Legg's 24% rise in profit falls short of expectations

October 25, 2007|By Allison Connolly | Allison Connolly,SUN REPORTER

Clients continued to pull their money out of stock funds last summer because of turmoil in the equity markets over the mortgage crisis, leaving Legg Mason Inc. with fiscal second-quarter earnings that rose 24 percent but disappointed Wall Street.

Baltimore's Legg Mason also reported yesterday that three of the investment firm's largest equity managers have struggled with client withdrawals "caused primarily by recent underperformance."

That includes Legg Mason Capital Management run by renowned stock picker Bill Miller, whose Value Trust fund in 2006 ended its 15-year string of besting the Standard & Poor's 500 stock index.

The two other managers were Private Capital Management run by Bruce S. Sherman and ClearBridge Advisors, which was acquired from Citigroup Inc.

Legg's equity funds have trailed two-thirds of their peers this year, according to research firm Morningstar Inc. in Chicago.

Yet Chairman and Chief Executive Officer Raymond A. "Chip" Mason is looking ahead with optimism.

He said the search for a new chief executive and an international equity acquisition continues. Total assets have surpassed the $1 trillion mark, albeit largely due to Legg Mason's 2005 acquisition of Citigroup's money management business.

And while second-quarter earnings fell short of analysts' expectations, it was still the second- strongest quarter in Legg Mason's 108-year history.

"We believe our business model is as good as you can get and we believe that we have some of the finest managers in the country," Mason said analysts in conference calls.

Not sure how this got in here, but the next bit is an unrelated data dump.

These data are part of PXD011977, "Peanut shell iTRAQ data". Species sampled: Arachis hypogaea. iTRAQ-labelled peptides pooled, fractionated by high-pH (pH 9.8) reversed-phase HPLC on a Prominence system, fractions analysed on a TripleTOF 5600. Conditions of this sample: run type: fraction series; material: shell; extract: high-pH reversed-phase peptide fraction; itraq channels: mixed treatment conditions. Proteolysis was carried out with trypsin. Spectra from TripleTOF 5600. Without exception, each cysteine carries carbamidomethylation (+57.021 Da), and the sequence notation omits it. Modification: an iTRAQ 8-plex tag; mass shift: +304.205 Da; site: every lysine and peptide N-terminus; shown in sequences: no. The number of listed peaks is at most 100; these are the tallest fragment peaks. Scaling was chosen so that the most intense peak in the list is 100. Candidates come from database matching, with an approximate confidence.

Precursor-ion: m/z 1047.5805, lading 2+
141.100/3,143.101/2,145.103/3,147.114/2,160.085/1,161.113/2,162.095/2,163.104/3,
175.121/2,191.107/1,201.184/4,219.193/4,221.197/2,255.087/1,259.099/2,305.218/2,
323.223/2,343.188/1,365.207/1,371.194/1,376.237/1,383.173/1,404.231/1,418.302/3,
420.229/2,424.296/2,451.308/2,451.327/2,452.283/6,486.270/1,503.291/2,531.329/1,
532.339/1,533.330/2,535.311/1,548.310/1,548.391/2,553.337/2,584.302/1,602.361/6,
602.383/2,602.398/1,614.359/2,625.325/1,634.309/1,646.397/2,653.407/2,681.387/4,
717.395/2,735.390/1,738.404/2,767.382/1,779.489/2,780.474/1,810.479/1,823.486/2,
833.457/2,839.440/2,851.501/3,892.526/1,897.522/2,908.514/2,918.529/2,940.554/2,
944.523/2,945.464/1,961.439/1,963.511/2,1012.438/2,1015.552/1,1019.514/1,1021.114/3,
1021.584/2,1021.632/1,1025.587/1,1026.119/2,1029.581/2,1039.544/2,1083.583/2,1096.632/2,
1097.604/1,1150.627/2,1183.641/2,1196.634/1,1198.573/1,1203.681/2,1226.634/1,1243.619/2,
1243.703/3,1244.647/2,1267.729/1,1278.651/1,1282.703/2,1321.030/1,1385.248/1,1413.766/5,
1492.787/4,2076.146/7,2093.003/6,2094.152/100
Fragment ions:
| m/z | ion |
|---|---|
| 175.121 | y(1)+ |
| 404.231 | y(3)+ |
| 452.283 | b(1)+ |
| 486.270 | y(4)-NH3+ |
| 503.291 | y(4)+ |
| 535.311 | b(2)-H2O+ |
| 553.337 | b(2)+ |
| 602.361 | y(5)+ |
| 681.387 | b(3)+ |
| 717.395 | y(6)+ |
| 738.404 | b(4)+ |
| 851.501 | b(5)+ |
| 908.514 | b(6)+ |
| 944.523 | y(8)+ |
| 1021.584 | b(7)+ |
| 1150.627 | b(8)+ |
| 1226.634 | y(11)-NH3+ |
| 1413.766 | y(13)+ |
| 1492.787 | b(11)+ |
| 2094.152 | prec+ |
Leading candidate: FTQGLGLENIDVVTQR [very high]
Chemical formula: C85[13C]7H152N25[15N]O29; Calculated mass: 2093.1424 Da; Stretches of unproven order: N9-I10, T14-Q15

Net income for the second quarter that ended Sept. 30 climbed to $177.5 million, or $1.23 per diluted share, from $143.7 million, or $1 per diluted share, for the quarter last year.

Analysts expected earnings of $1.29 cents per share, according to a poll by Thomson Financial.

Revenue rose 14 percent to $1.17 billion, from $1.03 billion for the second quarter of 2006. Assets grew to a record $1.01 trillion, up 13 percent, from $891.4 billion.

Shares of Legg Mason fell $2.93, or 3.5 percent, to close at $80.52.

Net client cash flows during the quarter amounted to $300 million, which Mason called "disappointing." Clients withdrew $9.6 billion from equity funds. Yet net client cash flows in fixed income were strong at $11 billion.

Analyst Matt Snowling, with Friedman, Billings, Ramsey & Co. Inc., wrote in a note that he sees few catalysts that would send the stock higher:

"With equity outflows continuing and uncertain credit markets possibly threatening fixed-income performance, we do not believe a quick turnaround is likely for Legg in the near term."

Equity analyst Andrew Richards of Morningstar Inc. said he wasn't expecting "outstanding" results given the turmoil in the equity markets. But he still considered the company's performance during the quarter was strong and said the stock didn't deserve yesterday's beating.

At the end of September, 55 percent of Legg Mason's funds have the top two ratings from Morningstar, compared with 39 percent in June 2006, Mason said.

F. Barry Bilson, Legg Mason's vice president of finance, said the firm still has confidence in its equity managers, and that they have proven themselves over the long term despite their recent struggles.

"It isn't everything you hope for but it certainly is respectable," he said of the performance during the second quarter.

Legg Mason's board said yesterday that it enlisted a professional search firm to help find a new CEO but declined to name the firm.

Mason, 71, agreed to stay on for two years after the Citigroup acquisition. His appointed successor, James W. Hirschmann, bowed out in April, saying he wanted to remain in California with his family as head of Western Asset Management, Legg Mason's largest subsidiary.

Mason told analysts that there is no deadline for finding someone, though his two-year extension is running out.

As for an acquisition, Mason said the company is looking for one that costs at least $1 billion, big enough to "move the needle."


Bloomberg News contributed to this article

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